Most teens aren’t thinking about their heart health – but if they have bipolar disorder, they should be

Ben Goldstein wins 2017 Royal-Mach-Gaensslen Prize for Mental Health Research
Left to right: George Weber; Dr. Benjamin Goldstein; Dr. Zul Merali; and Scott McLean

In most instances, bipolar disorder and other mental illnesses strike when a person is young. Early intervention is critically important - and Dr. Benjamin Goldstein believes that intervention should focus on the heart, not just the head.

Dr. Goldstein is the 2017 recipient of the The Royal-Mach-Gaensslen Prize for Mental Health Research for his work exploring the links between bipolar disorder and heart (cardiovascular) health in teens.

“My hope is to get to adolescents early; we want to reduce the number of poor outcomes. One thing that particularly drew me to the treatment of bipolar disorder is there is the capability to lead a totally fulsome life if symptoms are properly controlled,” says Dr. Goldstein, a clinician scientist at Sunnybrook Health Sciences Centre.

His studies have shown higher prevalence and earlier onset of cardiovascular disease in people with bipolar disorder. For a teen with bipolar disorder, the drawbacks of being sedentary or having untreated risk factors for heart disease are multiplied. Adding to this, cardiovascular risk factors such as diabetes and obesity negatively affect mental health and the ability to treat bipolar disorder. 

This knowledge led Dr. Goldstein to explore the shared biology between heart health and brain health in adolescents. In addition to gaining new insight into the causes of bipolar disorder, he hopes to show that treatments typically used to help people with heart disease, such as diet, exercise, and heart medications, could also reduce or eliminate symptoms of bipolar disorder. 

“The world has moved from the belief that mental illness is all in your mind to recognizing it is in your brain. We’re taking it a step further and saying that mental illness could be a multi-system disease that affects both brain and body,” says Dr. Goldstein. 

So it’s important to encourage, support and enable adolescents with or without bipolar disorder to achieve improved heart health. “Not only would that be in service of their long term physical health, but also in service of their current emotional and cognitive health,” says Dr. Goldstein.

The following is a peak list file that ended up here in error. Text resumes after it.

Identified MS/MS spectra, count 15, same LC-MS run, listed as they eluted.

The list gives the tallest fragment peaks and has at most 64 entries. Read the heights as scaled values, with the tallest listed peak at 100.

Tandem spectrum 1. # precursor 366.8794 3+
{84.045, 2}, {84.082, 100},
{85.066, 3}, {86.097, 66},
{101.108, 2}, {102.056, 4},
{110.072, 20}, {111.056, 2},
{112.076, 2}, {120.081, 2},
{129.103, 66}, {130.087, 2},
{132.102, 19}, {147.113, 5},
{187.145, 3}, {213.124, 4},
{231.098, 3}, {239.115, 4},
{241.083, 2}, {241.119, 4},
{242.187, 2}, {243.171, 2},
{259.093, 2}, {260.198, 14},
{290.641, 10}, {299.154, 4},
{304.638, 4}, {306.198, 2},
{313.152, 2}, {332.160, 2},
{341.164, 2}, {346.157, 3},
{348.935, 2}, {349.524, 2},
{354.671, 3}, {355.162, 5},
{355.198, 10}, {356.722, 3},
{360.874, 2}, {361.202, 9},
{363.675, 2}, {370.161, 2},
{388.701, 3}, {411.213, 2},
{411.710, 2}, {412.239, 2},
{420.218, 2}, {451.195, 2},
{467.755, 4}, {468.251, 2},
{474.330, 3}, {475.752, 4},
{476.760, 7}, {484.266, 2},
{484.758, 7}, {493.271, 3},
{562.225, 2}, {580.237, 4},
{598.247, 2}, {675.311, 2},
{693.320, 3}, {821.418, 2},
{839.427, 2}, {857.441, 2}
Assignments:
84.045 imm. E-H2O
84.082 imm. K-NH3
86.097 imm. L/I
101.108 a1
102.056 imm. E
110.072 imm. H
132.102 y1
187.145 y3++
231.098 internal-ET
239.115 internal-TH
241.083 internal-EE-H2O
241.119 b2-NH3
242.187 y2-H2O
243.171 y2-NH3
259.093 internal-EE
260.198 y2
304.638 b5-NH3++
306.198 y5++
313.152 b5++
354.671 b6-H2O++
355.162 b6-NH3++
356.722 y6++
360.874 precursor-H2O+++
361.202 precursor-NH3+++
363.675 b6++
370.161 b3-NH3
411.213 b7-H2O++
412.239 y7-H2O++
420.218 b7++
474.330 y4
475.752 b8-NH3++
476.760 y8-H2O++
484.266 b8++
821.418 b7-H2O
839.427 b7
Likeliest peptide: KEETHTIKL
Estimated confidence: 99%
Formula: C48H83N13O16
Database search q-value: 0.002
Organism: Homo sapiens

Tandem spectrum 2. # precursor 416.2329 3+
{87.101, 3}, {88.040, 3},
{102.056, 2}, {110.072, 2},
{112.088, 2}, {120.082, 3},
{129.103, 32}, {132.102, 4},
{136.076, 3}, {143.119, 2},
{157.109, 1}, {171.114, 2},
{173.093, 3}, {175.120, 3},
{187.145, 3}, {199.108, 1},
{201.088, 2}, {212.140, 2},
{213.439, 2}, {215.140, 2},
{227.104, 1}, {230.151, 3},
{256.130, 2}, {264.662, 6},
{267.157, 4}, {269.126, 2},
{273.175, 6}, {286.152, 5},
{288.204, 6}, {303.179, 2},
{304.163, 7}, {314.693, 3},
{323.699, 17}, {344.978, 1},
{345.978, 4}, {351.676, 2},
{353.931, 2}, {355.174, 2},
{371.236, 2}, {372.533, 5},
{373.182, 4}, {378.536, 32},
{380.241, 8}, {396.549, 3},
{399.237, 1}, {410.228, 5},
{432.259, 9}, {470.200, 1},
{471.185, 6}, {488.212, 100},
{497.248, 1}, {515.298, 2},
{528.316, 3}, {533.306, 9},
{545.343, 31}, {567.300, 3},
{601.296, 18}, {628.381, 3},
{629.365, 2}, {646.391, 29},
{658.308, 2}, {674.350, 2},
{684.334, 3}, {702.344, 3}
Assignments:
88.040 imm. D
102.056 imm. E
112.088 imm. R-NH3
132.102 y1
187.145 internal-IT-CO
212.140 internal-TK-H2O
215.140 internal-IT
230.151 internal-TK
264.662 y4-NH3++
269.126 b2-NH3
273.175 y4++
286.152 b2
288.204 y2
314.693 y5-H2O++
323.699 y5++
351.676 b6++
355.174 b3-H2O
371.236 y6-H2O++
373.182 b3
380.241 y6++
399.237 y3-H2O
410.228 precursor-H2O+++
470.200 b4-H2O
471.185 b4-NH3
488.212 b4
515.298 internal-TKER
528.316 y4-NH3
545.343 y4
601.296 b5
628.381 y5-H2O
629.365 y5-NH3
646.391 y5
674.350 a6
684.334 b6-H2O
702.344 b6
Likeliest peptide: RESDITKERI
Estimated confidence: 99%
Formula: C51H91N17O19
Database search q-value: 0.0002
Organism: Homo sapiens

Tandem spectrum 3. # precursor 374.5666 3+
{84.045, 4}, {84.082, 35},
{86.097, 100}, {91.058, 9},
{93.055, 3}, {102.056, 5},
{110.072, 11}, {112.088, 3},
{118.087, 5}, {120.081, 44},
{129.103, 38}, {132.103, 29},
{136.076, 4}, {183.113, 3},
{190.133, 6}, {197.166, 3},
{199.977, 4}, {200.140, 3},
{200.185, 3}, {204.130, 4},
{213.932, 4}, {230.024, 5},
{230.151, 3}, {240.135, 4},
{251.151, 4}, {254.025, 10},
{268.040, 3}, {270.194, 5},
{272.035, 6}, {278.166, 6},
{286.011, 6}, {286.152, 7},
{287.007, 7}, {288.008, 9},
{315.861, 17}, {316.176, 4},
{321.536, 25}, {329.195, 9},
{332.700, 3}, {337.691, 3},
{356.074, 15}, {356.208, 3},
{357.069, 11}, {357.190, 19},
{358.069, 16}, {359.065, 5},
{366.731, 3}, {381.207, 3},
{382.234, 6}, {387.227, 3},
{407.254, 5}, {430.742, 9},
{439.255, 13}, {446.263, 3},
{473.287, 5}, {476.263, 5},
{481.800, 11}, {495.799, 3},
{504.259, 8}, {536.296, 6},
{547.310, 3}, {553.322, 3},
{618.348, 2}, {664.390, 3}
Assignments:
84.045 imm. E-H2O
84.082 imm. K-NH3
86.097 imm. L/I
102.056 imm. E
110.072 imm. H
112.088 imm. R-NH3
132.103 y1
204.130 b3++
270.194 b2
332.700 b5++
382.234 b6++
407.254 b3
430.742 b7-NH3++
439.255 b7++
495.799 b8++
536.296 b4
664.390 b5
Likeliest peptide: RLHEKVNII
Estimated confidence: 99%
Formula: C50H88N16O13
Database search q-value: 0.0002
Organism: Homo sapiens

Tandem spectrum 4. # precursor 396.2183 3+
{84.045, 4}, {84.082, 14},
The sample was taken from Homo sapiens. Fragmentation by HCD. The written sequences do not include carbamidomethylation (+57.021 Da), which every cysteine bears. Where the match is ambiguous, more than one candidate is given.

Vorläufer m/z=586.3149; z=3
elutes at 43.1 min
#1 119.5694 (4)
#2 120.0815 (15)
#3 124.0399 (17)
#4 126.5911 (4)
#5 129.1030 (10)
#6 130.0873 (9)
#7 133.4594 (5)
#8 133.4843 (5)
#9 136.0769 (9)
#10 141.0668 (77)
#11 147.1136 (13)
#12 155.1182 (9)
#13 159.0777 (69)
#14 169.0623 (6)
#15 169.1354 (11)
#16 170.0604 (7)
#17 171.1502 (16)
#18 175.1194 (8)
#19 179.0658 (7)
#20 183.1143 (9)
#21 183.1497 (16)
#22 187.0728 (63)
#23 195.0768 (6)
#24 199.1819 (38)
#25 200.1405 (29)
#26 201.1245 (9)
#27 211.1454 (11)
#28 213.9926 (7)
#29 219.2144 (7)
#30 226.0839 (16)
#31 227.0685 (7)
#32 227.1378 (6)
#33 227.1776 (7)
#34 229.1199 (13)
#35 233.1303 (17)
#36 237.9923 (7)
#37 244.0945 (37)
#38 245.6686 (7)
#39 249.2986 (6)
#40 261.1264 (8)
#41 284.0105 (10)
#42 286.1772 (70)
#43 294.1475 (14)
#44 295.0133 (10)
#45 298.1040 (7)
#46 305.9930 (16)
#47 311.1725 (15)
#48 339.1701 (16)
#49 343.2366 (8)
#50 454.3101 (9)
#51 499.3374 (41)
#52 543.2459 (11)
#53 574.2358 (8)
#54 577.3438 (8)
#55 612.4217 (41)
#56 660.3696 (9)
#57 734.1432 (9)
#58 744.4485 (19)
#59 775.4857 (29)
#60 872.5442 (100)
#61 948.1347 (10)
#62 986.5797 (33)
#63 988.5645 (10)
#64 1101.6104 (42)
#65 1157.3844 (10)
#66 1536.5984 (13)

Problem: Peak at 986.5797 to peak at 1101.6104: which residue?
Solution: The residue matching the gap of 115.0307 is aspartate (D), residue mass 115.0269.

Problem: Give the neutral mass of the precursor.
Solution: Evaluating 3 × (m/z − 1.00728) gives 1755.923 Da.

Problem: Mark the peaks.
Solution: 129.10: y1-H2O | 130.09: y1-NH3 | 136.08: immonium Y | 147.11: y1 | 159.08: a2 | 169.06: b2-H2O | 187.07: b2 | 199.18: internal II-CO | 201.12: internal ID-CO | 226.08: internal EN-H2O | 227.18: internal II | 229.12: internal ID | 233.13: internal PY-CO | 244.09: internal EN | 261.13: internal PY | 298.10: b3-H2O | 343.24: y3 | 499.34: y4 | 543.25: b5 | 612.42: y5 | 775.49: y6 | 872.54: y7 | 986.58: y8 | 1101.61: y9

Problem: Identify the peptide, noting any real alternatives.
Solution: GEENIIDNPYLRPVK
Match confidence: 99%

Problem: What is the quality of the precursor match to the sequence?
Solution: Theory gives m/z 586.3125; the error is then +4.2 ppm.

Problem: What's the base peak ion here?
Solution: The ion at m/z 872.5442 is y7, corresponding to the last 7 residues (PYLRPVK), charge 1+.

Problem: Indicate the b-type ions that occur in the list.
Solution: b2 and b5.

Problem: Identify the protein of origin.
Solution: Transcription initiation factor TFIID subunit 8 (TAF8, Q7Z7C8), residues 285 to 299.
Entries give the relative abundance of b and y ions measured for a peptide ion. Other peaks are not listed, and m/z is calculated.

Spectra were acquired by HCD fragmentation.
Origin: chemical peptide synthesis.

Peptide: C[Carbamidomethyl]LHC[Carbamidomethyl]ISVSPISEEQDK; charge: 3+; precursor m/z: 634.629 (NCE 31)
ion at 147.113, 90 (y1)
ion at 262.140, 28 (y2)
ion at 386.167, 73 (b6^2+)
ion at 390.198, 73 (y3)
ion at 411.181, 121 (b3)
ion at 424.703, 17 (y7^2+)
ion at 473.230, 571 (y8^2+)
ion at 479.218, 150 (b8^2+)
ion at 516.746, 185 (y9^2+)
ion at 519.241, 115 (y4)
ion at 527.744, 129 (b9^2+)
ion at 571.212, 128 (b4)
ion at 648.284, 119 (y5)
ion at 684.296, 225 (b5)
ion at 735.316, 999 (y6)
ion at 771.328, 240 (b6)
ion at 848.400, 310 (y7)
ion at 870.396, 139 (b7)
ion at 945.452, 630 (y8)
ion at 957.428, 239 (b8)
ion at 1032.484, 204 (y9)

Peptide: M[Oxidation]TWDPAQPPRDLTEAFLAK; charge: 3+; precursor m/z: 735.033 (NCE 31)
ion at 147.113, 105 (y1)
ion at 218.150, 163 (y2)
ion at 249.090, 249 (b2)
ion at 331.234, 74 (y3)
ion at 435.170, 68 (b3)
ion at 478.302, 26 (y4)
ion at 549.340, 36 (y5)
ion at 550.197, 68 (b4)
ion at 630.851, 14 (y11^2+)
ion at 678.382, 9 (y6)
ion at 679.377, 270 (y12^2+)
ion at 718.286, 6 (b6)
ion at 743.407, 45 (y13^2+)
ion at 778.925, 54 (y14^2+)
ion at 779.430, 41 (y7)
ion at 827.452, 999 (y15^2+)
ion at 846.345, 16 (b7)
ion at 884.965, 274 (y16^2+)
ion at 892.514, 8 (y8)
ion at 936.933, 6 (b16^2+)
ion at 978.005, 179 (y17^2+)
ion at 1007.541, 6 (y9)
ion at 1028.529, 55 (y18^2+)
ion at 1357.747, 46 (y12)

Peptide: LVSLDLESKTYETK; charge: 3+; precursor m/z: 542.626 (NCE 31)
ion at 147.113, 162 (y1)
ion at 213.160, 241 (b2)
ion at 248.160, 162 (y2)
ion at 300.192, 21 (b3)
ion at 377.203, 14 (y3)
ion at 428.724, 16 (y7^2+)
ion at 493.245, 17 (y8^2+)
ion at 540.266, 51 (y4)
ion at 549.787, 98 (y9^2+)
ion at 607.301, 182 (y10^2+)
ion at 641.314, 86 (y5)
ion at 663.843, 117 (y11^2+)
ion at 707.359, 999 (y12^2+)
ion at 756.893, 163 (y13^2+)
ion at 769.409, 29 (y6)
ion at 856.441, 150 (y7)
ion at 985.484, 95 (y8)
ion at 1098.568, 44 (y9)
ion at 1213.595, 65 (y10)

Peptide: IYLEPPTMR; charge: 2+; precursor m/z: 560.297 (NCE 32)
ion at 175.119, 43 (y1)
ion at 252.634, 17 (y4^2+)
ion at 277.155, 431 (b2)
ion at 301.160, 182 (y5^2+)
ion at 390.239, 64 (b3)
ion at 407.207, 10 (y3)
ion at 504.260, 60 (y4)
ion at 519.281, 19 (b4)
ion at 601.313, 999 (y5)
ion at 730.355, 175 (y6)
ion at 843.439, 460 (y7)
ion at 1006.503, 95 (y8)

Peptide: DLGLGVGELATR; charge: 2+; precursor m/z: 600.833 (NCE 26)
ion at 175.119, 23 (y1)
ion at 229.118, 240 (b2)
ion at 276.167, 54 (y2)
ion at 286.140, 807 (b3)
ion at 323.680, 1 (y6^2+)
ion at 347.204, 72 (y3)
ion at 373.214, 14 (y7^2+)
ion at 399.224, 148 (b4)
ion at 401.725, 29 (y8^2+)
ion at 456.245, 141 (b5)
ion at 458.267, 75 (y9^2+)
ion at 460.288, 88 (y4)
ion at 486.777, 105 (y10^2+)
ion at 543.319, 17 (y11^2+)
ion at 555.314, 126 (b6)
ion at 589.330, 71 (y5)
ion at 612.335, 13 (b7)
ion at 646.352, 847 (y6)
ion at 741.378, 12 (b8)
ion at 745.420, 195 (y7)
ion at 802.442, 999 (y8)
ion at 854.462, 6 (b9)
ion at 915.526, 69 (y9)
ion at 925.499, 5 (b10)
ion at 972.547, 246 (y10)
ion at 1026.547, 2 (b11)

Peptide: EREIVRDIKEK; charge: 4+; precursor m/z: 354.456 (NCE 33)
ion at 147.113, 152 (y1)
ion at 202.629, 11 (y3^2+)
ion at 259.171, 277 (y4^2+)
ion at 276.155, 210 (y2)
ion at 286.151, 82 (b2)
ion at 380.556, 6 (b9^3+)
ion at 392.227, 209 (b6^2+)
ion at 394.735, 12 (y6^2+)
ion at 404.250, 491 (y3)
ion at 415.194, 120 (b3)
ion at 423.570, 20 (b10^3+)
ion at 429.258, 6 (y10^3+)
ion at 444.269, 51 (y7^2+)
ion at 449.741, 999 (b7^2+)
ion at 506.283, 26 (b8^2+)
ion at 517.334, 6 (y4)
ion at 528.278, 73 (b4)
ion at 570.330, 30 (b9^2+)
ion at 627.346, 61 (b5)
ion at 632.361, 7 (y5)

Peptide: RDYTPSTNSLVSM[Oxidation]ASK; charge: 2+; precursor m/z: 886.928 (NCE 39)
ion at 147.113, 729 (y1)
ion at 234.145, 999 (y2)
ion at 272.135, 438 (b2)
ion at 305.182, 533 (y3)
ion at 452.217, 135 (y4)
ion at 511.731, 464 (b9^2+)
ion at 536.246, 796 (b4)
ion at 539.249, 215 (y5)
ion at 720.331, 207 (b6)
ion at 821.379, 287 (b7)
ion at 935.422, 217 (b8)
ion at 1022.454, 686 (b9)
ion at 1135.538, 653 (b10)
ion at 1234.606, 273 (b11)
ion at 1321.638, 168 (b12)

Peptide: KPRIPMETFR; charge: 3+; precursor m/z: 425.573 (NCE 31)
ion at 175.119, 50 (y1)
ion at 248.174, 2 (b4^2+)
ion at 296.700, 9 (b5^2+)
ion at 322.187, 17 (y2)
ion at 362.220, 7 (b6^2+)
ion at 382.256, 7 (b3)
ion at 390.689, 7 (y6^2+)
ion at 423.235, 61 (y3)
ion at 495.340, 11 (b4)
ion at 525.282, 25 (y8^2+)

"The world has moved from the belief that mental illness is all in your mind to recognizing it is in your brain. We’re taking it a step further and saying that mental illness could be a multi-system disease that affects both brain and body." - Dr. Benjamin Goldstein, 2017 recipient of the The Royal-Mach-Gaensslen Prize for Mental Health Research

He is also optimistic that showing a direct connection between mental health and physical health will reduce the stigma so often associated with mental illness. “We want to find evidence that proves it’s not all in your head,” he says.

The Royal-Mach-Gaensslen Prize for Mental Health Research, established in 2015, celebrates early career researchers in the area of mental health and encourages them to continue their research in Canada. The $100,000 annual prize recognizes excellence in clinical research, innovative thinking, collaboration, imagination and originality. 

“The Royal-Mach-Gaensslen Prize rewards promising researchers who approach mental health in innovative ways. Dr. Goldstein’s focus on improving heart health for the joint purpose of improving mental health certainly fits that bill,” says Dr. Zul Merali, president and CEO of The Royal’s Institute of Mental Health Research.

“Dr. Goldstein’s unique approach could have a huge impact on research and clinical care for many people suffering from bipolar disorder, in Canada and around the world,” adds Dr. Chris Carruthers, Chair of the Mach-Gaensslen Foundation of Canada. 

The Royal’s Institute of Mental Health Research, affiliated with the University of Ottawa, is a leader in fostering innovation at a national level and global knowledge-sharing with the ultimate goal of helping people get better, faster.